For the first time in Florida’s modern history, a white person will be executed for killing a black victim.

Mark James Asay, 53, is scheduled to die by lethal injection in Florida State Prison on Thursday night for the racially motivated killing of Robert Lee Booker, who was black, and Robert “Renee” McDowell, who was Hispanic, in Jacksonville 30 years ago.

In the 41 years since Florida reinstated the death penalty, at least 18 black men have been executed for killing white victims, and critics say Asay’s exception just highlights the racial disparities on death row

“It does make the case [against the death penalty] even stronger that there’s this disparity gap that exists between black and white — who gets the death penalty and who gets exonerated,” Adora Obi Nweze, president of the Florida NAACP, told the Miami Herald.

The execution also marks another grim milestone: Asay will be the first person put to death with a drug called etomidate, leading some critics to accuse the state of using him as a “guinea pig.”

“There are outstanding questions about whether it’s going to do what it needs to do during an execution. The state hasn’t provided any information about why it has selected this drug,” Jen Moreno, a lethal injection expert at the University of California, Berkeley Law School’s death penalty clinic, told the Associated Press.

Asay will first be injected with etomidate, an anesthetic, then bromide, a paralytic, and lastly potassium acetate, which stops the heart.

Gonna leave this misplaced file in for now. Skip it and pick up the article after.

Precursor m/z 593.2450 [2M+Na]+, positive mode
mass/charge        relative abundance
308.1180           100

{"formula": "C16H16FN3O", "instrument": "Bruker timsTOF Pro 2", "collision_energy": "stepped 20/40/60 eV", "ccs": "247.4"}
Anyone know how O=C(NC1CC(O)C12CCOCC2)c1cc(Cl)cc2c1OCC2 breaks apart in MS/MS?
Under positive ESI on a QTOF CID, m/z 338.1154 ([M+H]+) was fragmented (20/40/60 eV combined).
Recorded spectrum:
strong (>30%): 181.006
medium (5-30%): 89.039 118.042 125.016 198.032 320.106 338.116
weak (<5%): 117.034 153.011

The former white supremacist prison gang member — who once sported a swastika tattoo — was sentenced in 1988 for the murders of Booker and McDowell, whom Asay said he found dressed in women’s clothes after agreeing to pay for sex.

Prosecutors said Asay killed the men because of their race and described McDowell as black during the trial — although he was actually Hispanic and white.

In a jailhouse interview this week, Asay admitted to killing McDowell but claimed he never shot Booker and that racism had nothing to do with his actions.

He said he got the Nazi ink as a requirement for joining the gang while serving time in Texas in his late teens, and that he has since covered them up or burned them off, according to News 4 Jax.

But witnesses at his trial told another story, testifying that Asay shot Booker unprovoked and, when asked why, he responded: “Because you show a n—– who is boss.”

They also testified that Asay was searching for prostitutes when he found McDowell and shot him six times.

Asay said he did not intend to kill McDowell, whom he described as a friend, and that he’d committed the murder in a drunken “meltdown.”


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